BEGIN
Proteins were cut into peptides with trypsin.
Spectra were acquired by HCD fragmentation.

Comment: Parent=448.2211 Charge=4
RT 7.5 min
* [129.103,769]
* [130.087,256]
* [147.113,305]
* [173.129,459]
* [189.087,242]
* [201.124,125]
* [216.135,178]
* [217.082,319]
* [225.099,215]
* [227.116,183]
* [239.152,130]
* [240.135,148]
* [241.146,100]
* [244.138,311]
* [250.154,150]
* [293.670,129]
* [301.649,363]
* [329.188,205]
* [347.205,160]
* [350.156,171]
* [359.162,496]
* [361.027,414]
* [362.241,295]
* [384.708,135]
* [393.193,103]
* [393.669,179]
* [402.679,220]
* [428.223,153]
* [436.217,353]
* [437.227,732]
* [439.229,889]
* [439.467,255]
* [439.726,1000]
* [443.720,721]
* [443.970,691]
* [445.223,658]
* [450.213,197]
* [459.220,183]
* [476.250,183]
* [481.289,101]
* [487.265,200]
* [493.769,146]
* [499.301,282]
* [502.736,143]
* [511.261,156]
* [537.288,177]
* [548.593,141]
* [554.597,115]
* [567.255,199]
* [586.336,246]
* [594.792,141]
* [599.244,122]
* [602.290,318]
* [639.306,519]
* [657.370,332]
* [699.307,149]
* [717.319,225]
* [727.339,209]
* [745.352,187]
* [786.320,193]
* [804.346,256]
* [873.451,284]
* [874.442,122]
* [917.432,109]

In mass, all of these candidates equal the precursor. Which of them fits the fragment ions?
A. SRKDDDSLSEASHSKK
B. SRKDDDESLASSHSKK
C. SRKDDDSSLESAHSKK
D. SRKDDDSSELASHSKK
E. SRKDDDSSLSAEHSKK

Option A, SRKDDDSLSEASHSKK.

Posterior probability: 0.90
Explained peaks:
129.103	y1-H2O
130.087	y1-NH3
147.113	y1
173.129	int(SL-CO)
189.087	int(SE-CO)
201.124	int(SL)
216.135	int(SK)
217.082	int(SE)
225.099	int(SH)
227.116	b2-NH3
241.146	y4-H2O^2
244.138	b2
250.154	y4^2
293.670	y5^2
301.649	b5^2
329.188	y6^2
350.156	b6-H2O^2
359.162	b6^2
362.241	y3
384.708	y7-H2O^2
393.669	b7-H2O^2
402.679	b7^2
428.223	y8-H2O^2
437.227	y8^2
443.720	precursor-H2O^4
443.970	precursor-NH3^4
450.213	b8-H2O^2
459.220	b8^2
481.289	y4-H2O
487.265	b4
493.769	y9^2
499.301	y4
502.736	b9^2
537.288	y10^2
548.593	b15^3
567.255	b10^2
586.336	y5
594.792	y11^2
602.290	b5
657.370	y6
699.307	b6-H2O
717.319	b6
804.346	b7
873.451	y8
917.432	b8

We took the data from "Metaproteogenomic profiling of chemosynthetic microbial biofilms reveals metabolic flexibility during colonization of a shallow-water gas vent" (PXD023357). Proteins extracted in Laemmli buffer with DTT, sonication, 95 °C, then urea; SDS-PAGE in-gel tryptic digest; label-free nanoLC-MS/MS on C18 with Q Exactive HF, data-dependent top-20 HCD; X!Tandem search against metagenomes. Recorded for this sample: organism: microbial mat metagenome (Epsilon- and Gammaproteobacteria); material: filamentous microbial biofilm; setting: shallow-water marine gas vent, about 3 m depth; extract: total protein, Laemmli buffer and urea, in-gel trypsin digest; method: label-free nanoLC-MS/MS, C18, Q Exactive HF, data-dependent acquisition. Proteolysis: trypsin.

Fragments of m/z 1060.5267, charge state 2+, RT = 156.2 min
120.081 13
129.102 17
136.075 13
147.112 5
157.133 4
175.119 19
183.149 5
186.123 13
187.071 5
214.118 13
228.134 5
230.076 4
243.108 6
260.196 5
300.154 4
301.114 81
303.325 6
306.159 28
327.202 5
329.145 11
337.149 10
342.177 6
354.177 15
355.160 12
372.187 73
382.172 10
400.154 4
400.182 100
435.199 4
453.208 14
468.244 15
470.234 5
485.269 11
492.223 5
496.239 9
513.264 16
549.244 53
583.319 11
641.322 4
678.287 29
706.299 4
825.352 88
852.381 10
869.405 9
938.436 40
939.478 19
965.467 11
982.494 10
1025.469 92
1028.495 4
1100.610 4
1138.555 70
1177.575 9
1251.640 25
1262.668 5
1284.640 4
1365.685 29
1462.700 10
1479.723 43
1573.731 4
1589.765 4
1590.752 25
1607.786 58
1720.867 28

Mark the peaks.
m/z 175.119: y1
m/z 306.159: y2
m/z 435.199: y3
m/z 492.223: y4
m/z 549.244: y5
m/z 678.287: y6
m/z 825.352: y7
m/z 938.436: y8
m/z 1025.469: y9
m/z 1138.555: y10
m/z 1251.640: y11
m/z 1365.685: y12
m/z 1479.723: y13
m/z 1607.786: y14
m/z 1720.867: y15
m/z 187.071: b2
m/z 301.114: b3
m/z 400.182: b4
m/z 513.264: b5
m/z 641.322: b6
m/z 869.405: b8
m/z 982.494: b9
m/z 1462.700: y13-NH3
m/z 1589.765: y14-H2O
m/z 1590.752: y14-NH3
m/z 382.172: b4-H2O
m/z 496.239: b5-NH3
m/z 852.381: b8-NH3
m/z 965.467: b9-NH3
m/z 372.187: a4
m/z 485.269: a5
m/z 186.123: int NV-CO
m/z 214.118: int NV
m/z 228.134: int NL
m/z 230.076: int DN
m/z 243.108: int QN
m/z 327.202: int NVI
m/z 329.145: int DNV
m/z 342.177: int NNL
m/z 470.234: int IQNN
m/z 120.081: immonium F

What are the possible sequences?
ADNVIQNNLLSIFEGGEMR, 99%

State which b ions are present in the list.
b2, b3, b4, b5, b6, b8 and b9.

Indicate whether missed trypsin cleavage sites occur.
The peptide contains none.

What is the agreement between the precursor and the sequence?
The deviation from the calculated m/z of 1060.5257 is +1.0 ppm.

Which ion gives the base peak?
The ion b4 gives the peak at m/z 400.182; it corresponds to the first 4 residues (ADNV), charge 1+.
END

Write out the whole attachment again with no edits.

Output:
Proteins were cut into peptides with trypsin.
Spectra were acquired by HCD fragmentation.

Comment: Parent=448.2211 Charge=4
RT 7.5 min
* [129.103,769]
* [130.087,256]
* [147.113,305]
* [173.129,459]
* [189.087,242]
* [201.124,125]
* [216.135,178]
* [217.082,319]
* [225.099,215]
* [227.116,183]
* [239.152,130]
* [240.135,148]
* [241.146,100]
* [244.138,311]
* [250.154,150]
* [293.670,129]
* [301.649,363]
* [329.188,205]
* [347.205,160]
* [350.156,171]
* [359.162,496]
* [361.027,414]
* [362.241,295]
* [384.708,135]
* [393.193,103]
* [393.669,179]
* [402.679,220]
* [428.223,153]
* [436.217,353]
* [437.227,732]
* [439.229,889]
* [439.467,255]
* [439.726,1000]
* [443.720,721]
* [443.970,691]
* [445.223,658]
* [450.213,197]
* [459.220,183]
* [476.250,183]
* [481.289,101]
* [487.265,200]
* [493.769,146]
* [499.301,282]
* [502.736,143]
* [511.261,156]
* [537.288,177]
* [548.593,141]
* [554.597,115]
* [567.255,199]
* [586.336,246]
* [594.792,141]
* [599.244,122]
* [602.290,318]
* [639.306,519]
* [657.370,332]
* [699.307,149]
* [717.319,225]
* [727.339,209]
* [745.352,187]
* [786.320,193]
* [804.346,256]
* [873.451,284]
* [874.442,122]
* [917.432,109]

In mass, all of these candidates equal the precursor. Which of them fits the fragment ions?
A. SRKDDDSLSEASHSKK
B. SRKDDDESLASSHSKK
C. SRKDDDSSLESAHSKK
D. SRKDDDSSELASHSKK
E. SRKDDDSSLSAEHSKK

Option A, SRKDDDSLSEASHSKK.

Posterior probability: 0.90
Explained peaks:
129.103	y1-H2O
130.087	y1-NH3
147.113	y1
173.129	int(SL-CO)
189.087	int(SE-CO)
201.124	int(SL)
216.135	int(SK)
217.082	int(SE)
225.099	int(SH)
227.116	b2-NH3
241.146	y4-H2O^2
244.138	b2
250.154	y4^2
293.670	y5^2
301.649	b5^2
329.188	y6^2
350.156	b6-H2O^2
359.162	b6^2
362.241	y3
384.708	y7-H2O^2
393.669	b7-H2O^2
402.679	b7^2
428.223	y8-H2O^2
437.227	y8^2
443.720	precursor-H2O^4
443.970	precursor-NH3^4
450.213	b8-H2O^2
459.220	b8^2
481.289	y4-H2O
487.265	b4
493.769	y9^2
499.301	y4
502.736	b9^2
537.288	y10^2
548.593	b15^3
567.255	b10^2
586.336	y5
594.792	y11^2
602.290	b5
657.370	y6
699.307	b6-H2O
717.319	b6
804.346	b7
873.451	y8
917.432	b8

We took the data from "Metaproteogenomic profiling of chemosynthetic microbial biofilms reveals metabolic flexibility during colonization of a shallow-water gas vent" (PXD023357). Proteins extracted in Laemmli buffer with DTT, sonication, 95 °C, then urea; SDS-PAGE in-gel tryptic digest; label-free nanoLC-MS/MS on C18 with Q Exactive HF, data-dependent top-20 HCD; X!Tandem search against metagenomes. Recorded for this sample: organism: microbial mat metagenome (Epsilon- and Gammaproteobacteria); material: filamentous microbial biofilm; setting: shallow-water marine gas vent, about 3 m depth; extract: total protein, Laemmli buffer and urea, in-gel trypsin digest; method: label-free nanoLC-MS/MS, C18, Q Exactive HF, data-dependent acquisition. Proteolysis: trypsin.

Fragments of m/z 1060.5267, charge state 2+, RT = 156.2 min
120.081 13
129.102 17
136.075 13
147.112 5
157.133 4
175.119 19
183.149 5
186.123 13
187.071 5
214.118 13
228.134 5
230.076 4
243.108 6
260.196 5
300.154 4
301.114 81
303.325 6
306.159 28
327.202 5
329.145 11
337.149 10
342.177 6
354.177 15
355.160 12
372.187 73
382.172 10
400.154 4
400.182 100
435.199 4
453.208 14
468.244 15
470.234 5
485.269 11
492.223 5
496.239 9
513.264 16
549.244 53
583.319 11
641.322 4
678.287 29
706.299 4
825.352 88
852.381 10
869.405 9
938.436 40
939.478 19
965.467 11
982.494 10
1025.469 92
1028.495 4
1100.610 4
1138.555 70
1177.575 9
1251.640 25
1262.668 5
1284.640 4
1365.685 29
1462.700 10
1479.723 43
1573.731 4
1589.765 4
1590.752 25
1607.786 58
1720.867 28

Mark the peaks.
m/z 175.119: y1
m/z 306.159: y2
m/z 435.199: y3
m/z 492.223: y4
m/z 549.244: y5
m/z 678.287: y6
m/z 825.352: y7
m/z 938.436: y8
m/z 1025.469: y9
m/z 1138.555: y10
m/z 1251.640: y11
m/z 1365.685: y12
m/z 1479.723: y13
m/z 1607.786: y14
m/z 1720.867: y15
m/z 187.071: b2
m/z 301.114: b3
m/z 400.182: b4
m/z 513.264: b5
m/z 641.322: b6
m/z 869.405: b8
m/z 982.494: b9
m/z 1462.700: y13-NH3
m/z 1589.765: y14-H2O
m/z 1590.752: y14-NH3
m/z 382.172: b4-H2O
m/z 496.239: b5-NH3
m/z 852.381: b8-NH3
m/z 965.467: b9-NH3
m/z 372.187: a4
m/z 485.269: a5
m/z 186.123: int NV-CO
m/z 214.118: int NV
m/z 228.134: int NL
m/z 230.076: int DN
m/z 243.108: int QN
m/z 327.202: int NVI
m/z 329.145: int DNV
m/z 342.177: int NNL
m/z 470.234: int IQNN
m/z 120.081: immonium F

What are the possible sequences?
ADNVIQNNLLSIFEGGEMR, 99%

State which b ions are present in the list.
b2, b3, b4, b5, b6, b8 and b9.

Indicate whether missed trypsin cleavage sites occur.
The peptide contains none.

What is the agreement between the precursor and the sequence?
The deviation from the calculated m/z of 1060.5257 is +1.0 ppm.

Which ion gives the base peak?
The ion b4 gives the peak at m/z 400.182; it corresponds to the first 4 residues (ADNV), charge 1+.